Sens. Chris Coons, D-Delaware, and Thom Tillis, R-North Carolina; and Reps. Doug Collins, R-Georgia; Hank Johnson, D-Georgia; and Steve Stivers, R-Ohio, released on April 17 a bipartisan, bicameral framework on Section 101 patent reform.
The framework comes months after Coons and Tillis revived the Senate Judiciary Subcommittee on Intellectual Property. Since then, Coons and Tillis have worked with Collins, Johnson and Stivers and interested stakeholders on how to best reform Section 101 of the Patent Act. The months of hard work by the senators and representatives has led to this bipartisan, bicameral framework.
“Today, U.S. patent law discourages innovation in some of the most critical areas of technology, including artificial intelligence, medical diagnostics, and personalized medicine,” said Coons. “That’s why Sen. Tillis and I launched this effort to improve U.S. patent law based on input from those impacted most. I am grateful for the engagement of all stakeholders participating in our roundtables, as well as the bipartisan and collaborative efforts of colleagues in both the Senate and the House. I look forward to continuing to receive feedback as we craft a legislative solution that encourages innovation.”
The framework released by Coons, Tillis, Collins, Johnson and Stivers would:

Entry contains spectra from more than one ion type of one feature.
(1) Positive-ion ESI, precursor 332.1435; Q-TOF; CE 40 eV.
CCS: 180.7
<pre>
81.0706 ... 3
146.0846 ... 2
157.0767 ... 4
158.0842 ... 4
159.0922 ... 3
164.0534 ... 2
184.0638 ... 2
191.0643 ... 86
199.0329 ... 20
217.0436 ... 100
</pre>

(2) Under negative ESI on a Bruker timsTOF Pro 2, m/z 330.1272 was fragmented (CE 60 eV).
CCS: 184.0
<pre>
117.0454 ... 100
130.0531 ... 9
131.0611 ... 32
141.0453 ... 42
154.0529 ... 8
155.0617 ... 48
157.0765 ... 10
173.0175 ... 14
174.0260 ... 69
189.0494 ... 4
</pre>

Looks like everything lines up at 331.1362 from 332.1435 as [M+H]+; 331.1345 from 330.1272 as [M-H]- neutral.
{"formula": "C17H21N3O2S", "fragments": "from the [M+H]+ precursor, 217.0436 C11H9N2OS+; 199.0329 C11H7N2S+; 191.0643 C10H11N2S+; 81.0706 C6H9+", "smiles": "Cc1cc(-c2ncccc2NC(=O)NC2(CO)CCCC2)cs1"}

—Keep existing statutory categories of process, machine, manufacture, or composition of matter, or any useful improvement thereof.
— Eliminate, within the eligibility requirement, that any invention or discovery be both “new and useful.” Instead, simply require that the invention meet existing statutory utility requirements.
— Define, in a closed list, exclusive categories of statutory subject matter which alone should not be eligible for patent protection. The sole list of exclusions might include the following categories, for example fundamental scientific principles; products that exist solely and exclusively in nature; pure mathematical formulas; economic or commercial principles; and mental activities.
— Create a “practical application” test to ensure that the statutorily ineligible subject matter is construed narrowly.
— Ensure that simply reciting generic technical language or generic functional language does not salvage an otherwise ineligible claim.
— Statutorily abrogate judicially created exceptions to patent eligible subject matter in favor of exclusive statutory categories of ineligible subject matter.
— Make clear that eligibility is determined by considering each and every element of the claim as a whole and without regard to considerations properly addressed by 102, 103 and 112.
To view the framework, visit bit.ly/2GjpovZ.
Coons, Tillis, Collins, Johnson and Stivers are soliciting feedback on the proposal and encourage stakeholders to email email@example.com.